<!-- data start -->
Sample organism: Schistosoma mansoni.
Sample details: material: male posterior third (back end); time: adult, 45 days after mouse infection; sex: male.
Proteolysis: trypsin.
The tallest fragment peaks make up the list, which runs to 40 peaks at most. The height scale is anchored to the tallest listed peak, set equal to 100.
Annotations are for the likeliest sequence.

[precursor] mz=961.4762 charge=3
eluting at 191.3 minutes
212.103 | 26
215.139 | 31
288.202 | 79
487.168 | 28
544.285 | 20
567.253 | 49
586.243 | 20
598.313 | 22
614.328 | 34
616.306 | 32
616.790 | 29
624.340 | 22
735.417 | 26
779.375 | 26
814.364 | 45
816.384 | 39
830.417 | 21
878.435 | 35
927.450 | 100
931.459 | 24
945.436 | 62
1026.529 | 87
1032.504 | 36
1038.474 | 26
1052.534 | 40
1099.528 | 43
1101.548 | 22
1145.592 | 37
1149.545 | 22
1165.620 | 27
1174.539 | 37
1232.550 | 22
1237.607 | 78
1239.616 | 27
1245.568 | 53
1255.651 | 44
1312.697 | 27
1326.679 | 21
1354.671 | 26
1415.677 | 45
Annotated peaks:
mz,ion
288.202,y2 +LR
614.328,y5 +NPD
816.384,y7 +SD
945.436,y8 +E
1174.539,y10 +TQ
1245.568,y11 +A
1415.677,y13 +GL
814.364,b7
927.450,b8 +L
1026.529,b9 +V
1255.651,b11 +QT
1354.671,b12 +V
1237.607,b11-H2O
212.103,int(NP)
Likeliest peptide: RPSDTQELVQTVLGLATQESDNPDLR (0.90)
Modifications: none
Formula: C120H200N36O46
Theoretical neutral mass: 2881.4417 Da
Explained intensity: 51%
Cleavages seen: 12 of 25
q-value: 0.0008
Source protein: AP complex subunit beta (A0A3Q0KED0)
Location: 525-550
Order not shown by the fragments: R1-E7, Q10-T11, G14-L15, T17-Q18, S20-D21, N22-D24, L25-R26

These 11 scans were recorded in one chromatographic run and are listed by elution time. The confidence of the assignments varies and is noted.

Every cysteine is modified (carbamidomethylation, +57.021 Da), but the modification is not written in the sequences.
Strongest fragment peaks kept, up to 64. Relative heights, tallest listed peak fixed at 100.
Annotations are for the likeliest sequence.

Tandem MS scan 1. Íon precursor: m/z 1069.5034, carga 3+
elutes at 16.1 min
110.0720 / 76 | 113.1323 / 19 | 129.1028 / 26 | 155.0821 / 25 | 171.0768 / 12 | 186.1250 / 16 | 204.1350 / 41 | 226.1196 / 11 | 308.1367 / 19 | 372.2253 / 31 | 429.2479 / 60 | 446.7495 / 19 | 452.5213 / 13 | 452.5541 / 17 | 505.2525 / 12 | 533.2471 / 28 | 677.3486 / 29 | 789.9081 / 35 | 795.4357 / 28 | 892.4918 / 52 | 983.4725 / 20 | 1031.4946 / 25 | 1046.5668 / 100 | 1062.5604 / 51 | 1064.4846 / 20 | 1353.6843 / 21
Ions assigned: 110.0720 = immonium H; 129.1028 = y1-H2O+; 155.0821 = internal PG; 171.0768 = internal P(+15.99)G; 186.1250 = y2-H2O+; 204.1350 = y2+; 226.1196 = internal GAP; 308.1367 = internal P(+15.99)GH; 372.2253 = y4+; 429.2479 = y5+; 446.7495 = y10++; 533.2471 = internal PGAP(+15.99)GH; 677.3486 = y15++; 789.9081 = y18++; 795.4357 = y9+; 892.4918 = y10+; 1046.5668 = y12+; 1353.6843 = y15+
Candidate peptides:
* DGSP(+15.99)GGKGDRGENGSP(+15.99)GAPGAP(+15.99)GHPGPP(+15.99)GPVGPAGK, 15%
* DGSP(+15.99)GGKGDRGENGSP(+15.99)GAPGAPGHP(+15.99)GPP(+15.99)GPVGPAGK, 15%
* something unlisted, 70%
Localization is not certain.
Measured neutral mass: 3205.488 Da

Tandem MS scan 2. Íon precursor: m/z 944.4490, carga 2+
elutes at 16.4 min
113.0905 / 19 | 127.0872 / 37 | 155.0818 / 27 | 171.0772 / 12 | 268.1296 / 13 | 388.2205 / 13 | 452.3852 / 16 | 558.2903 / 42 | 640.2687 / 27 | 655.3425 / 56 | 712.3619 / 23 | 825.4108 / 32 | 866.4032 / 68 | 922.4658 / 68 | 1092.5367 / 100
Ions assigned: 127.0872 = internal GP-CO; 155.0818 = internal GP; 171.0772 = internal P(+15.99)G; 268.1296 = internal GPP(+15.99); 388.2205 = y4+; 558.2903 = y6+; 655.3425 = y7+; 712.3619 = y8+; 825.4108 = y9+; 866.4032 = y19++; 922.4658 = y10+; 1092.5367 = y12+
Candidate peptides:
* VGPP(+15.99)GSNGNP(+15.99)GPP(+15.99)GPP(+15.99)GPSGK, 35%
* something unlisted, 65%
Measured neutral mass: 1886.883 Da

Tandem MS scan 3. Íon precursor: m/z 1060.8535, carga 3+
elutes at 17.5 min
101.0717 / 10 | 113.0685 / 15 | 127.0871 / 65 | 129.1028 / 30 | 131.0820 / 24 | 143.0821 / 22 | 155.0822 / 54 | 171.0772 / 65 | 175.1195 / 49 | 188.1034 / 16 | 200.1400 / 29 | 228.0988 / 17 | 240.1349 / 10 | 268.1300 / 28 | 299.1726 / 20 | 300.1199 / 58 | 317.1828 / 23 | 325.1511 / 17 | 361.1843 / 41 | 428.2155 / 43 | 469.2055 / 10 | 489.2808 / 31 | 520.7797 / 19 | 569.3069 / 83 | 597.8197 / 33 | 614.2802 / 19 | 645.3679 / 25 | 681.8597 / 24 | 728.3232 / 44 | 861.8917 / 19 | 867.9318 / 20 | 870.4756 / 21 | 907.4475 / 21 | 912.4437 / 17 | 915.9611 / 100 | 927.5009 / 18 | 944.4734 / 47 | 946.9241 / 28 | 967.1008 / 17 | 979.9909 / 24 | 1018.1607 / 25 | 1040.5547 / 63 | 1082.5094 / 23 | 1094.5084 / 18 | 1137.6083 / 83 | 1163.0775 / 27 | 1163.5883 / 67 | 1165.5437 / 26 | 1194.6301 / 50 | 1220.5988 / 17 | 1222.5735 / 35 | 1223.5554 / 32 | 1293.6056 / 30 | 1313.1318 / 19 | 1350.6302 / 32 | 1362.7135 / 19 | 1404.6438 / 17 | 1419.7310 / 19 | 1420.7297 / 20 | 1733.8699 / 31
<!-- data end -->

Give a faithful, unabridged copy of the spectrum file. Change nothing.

Sample organism: Schistosoma mansoni.
Sample details: material: male posterior third (back end); time: adult, 45 days after mouse infection; sex: male.
Proteolysis: trypsin.
The tallest fragment peaks make up the list, which runs to 40 peaks at most. The height scale is anchored to the tallest listed peak, set equal to 100.
Annotations are for the likeliest sequence.

[precursor] mz=961.4762 charge=3
eluting at 191.3 minutes
212.103 | 26
215.139 | 31
288.202 | 79
487.168 | 28
544.285 | 20
567.253 | 49
586.243 | 20
598.313 | 22
614.328 | 34
616.306 | 32
616.790 | 29
624.340 | 22
735.417 | 26
779.375 | 26
814.364 | 45
816.384 | 39
830.417 | 21
878.435 | 35
927.450 | 100
931.459 | 24
945.436 | 62
1026.529 | 87
1032.504 | 36
1038.474 | 26
1052.534 | 40
1099.528 | 43
1101.548 | 22
1145.592 | 37
1149.545 | 22
1165.620 | 27
1174.539 | 37
1232.550 | 22
1237.607 | 78
1239.616 | 27
1245.568 | 53
1255.651 | 44
1312.697 | 27
1326.679 | 21
1354.671 | 26
1415.677 | 45
Annotated peaks:
mz,ion
288.202,y2 +LR
614.328,y5 +NPD
816.384,y7 +SD
945.436,y8 +E
1174.539,y10 +TQ
1245.568,y11 +A
1415.677,y13 +GL
814.364,b7
927.450,b8 +L
1026.529,b9 +V
1255.651,b11 +QT
1354.671,b12 +V
1237.607,b11-H2O
212.103,int(NP)
Likeliest peptide: RPSDTQELVQTVLGLATQESDNPDLR (0.90)
Modifications: none
Formula: C120H200N36O46
Theoretical neutral mass: 2881.4417 Da
Explained intensity: 51%
Cleavages seen: 12 of 25
q-value: 0.0008
Source protein: AP complex subunit beta (A0A3Q0KED0)
Location: 525-550
Order not shown by the fragments: R1-E7, Q10-T11, G14-L15, T17-Q18, S20-D21, N22-D24, L25-R26

These 11 scans were recorded in one chromatographic run and are listed by elution time. The confidence of the assignments varies and is noted.

Every cysteine is modified (carbamidomethylation, +57.021 Da), but the modification is not written in the sequences.
Strongest fragment peaks kept, up to 64. Relative heights, tallest listed peak fixed at 100.
Annotations are for the likeliest sequence.

Tandem MS scan 1. Íon precursor: m/z 1069.5034, carga 3+
elutes at 16.1 min
110.0720 / 76 | 113.1323 / 19 | 129.1028 / 26 | 155.0821 / 25 | 171.0768 / 12 | 186.1250 / 16 | 204.1350 / 41 | 226.1196 / 11 | 308.1367 / 19 | 372.2253 / 31 | 429.2479 / 60 | 446.7495 / 19 | 452.5213 / 13 | 452.5541 / 17 | 505.2525 / 12 | 533.2471 / 28 | 677.3486 / 29 | 789.9081 / 35 | 795.4357 / 28 | 892.4918 / 52 | 983.4725 / 20 | 1031.4946 / 25 | 1046.5668 / 100 | 1062.5604 / 51 | 1064.4846 / 20 | 1353.6843 / 21
Ions assigned: 110.0720 = immonium H; 129.1028 = y1-H2O+; 155.0821 = internal PG; 171.0768 = internal P(+15.99)G; 186.1250 = y2-H2O+; 204.1350 = y2+; 226.1196 = internal GAP; 308.1367 = internal P(+15.99)GH; 372.2253 = y4+; 429.2479 = y5+; 446.7495 = y10++; 533.2471 = internal PGAP(+15.99)GH; 677.3486 = y15++; 789.9081 = y18++; 795.4357 = y9+; 892.4918 = y10+; 1046.5668 = y12+; 1353.6843 = y15+
Candidate peptides:
* DGSP(+15.99)GGKGDRGENGSP(+15.99)GAPGAP(+15.99)GHPGPP(+15.99)GPVGPAGK, 15%
* DGSP(+15.99)GGKGDRGENGSP(+15.99)GAPGAPGHP(+15.99)GPP(+15.99)GPVGPAGK, 15%
* something unlisted, 70%
Localization is not certain.
Measured neutral mass: 3205.488 Da

Tandem MS scan 2. Íon precursor: m/z 944.4490, carga 2+
elutes at 16.4 min
113.0905 / 19 | 127.0872 / 37 | 155.0818 / 27 | 171.0772 / 12 | 268.1296 / 13 | 388.2205 / 13 | 452.3852 / 16 | 558.2903 / 42 | 640.2687 / 27 | 655.3425 / 56 | 712.3619 / 23 | 825.4108 / 32 | 866.4032 / 68 | 922.4658 / 68 | 1092.5367 / 100
Ions assigned: 127.0872 = internal GP-CO; 155.0818 = internal GP; 171.0772 = internal P(+15.99)G; 268.1296 = internal GPP(+15.99); 388.2205 = y4+; 558.2903 = y6+; 655.3425 = y7+; 712.3619 = y8+; 825.4108 = y9+; 866.4032 = y19++; 922.4658 = y10+; 1092.5367 = y12+
Candidate peptides:
* VGPP(+15.99)GSNGNP(+15.99)GPP(+15.99)GPP(+15.99)GPSGK, 35%
* something unlisted, 65%
Measured neutral mass: 1886.883 Da

Tandem MS scan 3. Íon precursor: m/z 1060.8535, carga 3+
elutes at 17.5 min
101.0717 / 10 | 113.0685 / 15 | 127.0871 / 65 | 129.1028 / 30 | 131.0820 / 24 | 143.0821 / 22 | 155.0822 / 54 | 171.0772 / 65 | 175.1195 / 49 | 188.1034 / 16 | 200.1400 / 29 | 228.0988 / 17 | 240.1349 / 10 | 268.1300 / 28 | 299.1726 / 20 | 300.1199 / 58 | 317.1828 / 23 | 325.1511 / 17 | 361.1843 / 41 | 428.2155 / 43 | 469.2055 / 10 | 489.2808 / 31 | 520.7797 / 19 | 569.3069 / 83 | 597.8197 / 33 | 614.2802 / 19 | 645.3679 / 25 | 681.8597 / 24 | 728.3232 / 44 | 861.8917 / 19 | 867.9318 / 20 | 870.4756 / 21 | 907.4475 / 21 | 912.4437 / 17 | 915.9611 / 100 | 927.5009 / 18 | 944.4734 / 47 | 946.9241 / 28 | 967.1008 / 17 | 979.9909 / 24 | 1018.1607 / 25 | 1040.5547 / 63 | 1082.5094 / 23 | 1094.5084 / 18 | 1137.6083 / 83 | 1163.0775 / 27 | 1163.5883 / 67 | 1165.5437 / 26 | 1194.6301 / 50 | 1220.5988 / 17 | 1222.5735 / 35 | 1223.5554 / 32 | 1293.6056 / 30 | 1313.1318 / 19 | 1350.6302 / 32 | 1362.7135 / 19 | 1404.6438 / 17 | 1419.7310 / 19 | 1420.7297 / 20 | 1733.8699 / 31